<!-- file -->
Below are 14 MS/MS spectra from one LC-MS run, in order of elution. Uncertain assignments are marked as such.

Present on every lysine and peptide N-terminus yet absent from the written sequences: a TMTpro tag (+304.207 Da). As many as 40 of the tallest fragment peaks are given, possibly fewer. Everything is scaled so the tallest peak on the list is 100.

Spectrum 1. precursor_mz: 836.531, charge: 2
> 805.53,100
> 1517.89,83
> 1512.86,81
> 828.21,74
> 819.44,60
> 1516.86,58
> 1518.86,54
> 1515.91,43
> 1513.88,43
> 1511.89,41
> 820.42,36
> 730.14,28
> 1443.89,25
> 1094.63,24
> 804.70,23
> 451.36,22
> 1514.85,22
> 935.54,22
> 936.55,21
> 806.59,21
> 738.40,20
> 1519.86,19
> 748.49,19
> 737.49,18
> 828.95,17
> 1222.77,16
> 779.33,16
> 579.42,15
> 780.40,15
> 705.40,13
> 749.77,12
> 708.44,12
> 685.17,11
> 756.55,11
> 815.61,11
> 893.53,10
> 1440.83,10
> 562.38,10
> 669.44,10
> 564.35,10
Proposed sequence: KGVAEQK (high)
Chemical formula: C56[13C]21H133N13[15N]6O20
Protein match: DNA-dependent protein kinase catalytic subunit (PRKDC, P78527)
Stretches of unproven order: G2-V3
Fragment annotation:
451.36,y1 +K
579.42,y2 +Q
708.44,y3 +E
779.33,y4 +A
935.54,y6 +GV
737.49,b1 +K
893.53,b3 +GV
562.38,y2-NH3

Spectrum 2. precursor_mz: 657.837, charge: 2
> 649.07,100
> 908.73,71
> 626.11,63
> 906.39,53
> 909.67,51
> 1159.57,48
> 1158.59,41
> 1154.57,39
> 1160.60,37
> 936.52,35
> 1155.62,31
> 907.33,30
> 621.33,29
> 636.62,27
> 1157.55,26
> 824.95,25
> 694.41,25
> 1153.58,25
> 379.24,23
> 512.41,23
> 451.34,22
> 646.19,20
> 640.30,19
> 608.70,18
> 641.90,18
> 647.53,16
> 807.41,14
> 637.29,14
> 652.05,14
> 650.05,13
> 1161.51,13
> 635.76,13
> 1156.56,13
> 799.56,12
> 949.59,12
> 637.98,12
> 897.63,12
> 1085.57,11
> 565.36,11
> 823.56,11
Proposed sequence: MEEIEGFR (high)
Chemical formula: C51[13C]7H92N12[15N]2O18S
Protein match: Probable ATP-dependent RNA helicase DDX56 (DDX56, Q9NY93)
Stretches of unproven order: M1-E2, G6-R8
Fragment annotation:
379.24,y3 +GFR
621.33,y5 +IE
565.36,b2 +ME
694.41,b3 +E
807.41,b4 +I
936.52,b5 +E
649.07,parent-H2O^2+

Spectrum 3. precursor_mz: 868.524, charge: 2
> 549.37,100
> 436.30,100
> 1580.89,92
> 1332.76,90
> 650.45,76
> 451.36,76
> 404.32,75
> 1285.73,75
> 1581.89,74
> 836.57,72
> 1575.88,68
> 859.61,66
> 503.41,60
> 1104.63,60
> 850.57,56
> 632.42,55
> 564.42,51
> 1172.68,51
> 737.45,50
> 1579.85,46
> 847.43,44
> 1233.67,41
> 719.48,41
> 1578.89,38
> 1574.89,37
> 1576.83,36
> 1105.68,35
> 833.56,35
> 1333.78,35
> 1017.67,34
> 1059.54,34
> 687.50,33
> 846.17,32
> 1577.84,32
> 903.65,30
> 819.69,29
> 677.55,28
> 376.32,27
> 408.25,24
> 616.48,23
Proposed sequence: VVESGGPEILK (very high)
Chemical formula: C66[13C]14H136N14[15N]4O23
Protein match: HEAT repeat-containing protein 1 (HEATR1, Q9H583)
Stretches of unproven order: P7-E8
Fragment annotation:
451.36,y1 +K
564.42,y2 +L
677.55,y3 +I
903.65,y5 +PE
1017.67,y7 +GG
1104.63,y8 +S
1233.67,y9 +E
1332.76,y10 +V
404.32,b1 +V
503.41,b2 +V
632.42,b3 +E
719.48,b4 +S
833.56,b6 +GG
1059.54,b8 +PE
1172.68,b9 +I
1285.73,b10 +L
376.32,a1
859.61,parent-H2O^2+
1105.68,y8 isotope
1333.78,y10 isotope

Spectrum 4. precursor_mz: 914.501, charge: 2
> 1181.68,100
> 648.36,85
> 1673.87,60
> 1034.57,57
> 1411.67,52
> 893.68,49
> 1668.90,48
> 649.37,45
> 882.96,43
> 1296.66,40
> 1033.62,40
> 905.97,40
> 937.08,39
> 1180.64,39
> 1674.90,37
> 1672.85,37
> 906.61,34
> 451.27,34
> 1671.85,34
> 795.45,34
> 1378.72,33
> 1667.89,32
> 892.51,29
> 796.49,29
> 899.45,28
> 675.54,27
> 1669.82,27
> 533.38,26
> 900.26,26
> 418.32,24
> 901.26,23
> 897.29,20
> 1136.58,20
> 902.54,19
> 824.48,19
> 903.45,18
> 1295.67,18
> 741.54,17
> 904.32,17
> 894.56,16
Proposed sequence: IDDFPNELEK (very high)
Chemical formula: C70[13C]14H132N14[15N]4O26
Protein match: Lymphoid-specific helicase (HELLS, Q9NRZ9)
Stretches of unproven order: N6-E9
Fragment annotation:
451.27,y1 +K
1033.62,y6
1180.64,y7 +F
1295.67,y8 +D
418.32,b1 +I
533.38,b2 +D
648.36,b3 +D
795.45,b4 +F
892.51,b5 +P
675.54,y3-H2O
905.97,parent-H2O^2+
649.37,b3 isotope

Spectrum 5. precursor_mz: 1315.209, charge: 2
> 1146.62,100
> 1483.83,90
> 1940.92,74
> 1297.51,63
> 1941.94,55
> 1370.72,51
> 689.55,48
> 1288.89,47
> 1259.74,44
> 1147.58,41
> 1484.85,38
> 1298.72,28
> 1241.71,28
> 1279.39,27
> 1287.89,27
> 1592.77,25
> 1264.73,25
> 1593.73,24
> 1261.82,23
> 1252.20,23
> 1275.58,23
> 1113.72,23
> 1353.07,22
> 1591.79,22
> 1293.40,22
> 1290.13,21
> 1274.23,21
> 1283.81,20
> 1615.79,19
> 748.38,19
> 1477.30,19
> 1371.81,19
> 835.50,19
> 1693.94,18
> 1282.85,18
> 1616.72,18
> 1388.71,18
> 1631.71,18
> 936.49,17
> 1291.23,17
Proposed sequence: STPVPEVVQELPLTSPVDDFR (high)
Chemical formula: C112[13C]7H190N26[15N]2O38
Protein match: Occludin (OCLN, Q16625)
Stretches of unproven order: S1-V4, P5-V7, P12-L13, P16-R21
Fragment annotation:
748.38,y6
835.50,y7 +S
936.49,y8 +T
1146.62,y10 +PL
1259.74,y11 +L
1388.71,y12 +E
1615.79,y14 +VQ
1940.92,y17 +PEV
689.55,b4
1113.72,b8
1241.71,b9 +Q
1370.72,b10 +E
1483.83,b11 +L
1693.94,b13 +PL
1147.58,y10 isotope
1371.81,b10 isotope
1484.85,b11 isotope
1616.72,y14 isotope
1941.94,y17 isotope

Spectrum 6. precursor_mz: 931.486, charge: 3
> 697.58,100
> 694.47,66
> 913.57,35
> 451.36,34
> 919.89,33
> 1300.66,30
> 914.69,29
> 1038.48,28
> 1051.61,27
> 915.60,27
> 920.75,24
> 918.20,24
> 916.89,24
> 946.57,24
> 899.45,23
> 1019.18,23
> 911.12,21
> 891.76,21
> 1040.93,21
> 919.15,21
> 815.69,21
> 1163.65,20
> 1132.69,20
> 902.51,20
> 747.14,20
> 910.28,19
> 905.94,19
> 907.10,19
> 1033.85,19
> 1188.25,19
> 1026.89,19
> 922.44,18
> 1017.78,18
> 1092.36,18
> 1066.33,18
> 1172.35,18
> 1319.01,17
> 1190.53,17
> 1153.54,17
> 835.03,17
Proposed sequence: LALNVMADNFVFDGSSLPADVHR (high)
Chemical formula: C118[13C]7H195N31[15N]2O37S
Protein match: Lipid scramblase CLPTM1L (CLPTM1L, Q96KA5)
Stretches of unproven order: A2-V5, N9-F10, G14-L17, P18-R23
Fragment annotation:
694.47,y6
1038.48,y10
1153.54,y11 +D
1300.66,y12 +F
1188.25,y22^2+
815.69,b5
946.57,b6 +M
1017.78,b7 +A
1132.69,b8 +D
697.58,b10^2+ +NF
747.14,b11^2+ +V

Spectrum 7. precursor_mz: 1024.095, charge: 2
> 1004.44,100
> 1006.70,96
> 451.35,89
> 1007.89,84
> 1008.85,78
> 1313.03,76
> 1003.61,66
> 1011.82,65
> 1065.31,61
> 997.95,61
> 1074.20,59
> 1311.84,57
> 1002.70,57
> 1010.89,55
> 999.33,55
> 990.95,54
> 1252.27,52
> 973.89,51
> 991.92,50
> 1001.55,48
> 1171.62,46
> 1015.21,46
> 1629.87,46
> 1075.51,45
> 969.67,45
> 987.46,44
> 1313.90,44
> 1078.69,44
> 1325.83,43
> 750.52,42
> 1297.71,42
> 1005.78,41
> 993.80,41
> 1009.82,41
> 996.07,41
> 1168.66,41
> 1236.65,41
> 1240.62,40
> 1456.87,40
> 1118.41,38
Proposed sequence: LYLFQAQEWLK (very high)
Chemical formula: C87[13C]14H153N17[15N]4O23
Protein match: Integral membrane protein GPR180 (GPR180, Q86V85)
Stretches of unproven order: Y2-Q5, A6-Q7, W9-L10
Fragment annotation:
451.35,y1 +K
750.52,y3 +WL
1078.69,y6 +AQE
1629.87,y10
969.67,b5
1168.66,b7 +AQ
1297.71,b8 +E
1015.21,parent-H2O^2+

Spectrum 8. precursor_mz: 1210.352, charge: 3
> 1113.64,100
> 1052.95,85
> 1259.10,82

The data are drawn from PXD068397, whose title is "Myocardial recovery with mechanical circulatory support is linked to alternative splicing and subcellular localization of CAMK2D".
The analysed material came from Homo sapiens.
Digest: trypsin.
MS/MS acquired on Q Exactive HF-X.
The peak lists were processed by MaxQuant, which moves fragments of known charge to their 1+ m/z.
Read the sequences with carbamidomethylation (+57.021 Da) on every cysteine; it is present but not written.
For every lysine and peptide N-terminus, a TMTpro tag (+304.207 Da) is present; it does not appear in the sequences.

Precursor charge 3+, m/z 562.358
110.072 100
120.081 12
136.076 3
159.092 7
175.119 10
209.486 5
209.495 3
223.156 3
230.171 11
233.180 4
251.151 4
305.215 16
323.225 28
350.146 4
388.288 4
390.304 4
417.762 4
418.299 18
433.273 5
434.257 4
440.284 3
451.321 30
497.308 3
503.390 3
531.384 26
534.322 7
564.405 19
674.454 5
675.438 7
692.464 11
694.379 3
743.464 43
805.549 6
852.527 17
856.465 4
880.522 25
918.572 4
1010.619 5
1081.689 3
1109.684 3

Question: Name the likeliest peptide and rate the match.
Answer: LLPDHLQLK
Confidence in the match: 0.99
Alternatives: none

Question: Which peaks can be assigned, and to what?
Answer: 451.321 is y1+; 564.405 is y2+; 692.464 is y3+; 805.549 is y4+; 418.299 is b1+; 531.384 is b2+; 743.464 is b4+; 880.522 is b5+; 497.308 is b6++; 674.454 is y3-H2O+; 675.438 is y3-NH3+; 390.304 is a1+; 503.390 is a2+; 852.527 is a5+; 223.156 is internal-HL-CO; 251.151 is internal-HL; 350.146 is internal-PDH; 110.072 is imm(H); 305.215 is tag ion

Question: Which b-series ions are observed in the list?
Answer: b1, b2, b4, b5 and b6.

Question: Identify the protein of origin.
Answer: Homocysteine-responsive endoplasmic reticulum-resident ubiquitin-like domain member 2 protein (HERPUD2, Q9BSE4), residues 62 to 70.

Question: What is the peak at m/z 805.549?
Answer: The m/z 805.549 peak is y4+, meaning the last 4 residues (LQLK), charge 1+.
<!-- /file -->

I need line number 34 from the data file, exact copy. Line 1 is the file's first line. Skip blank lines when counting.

> 749.77,12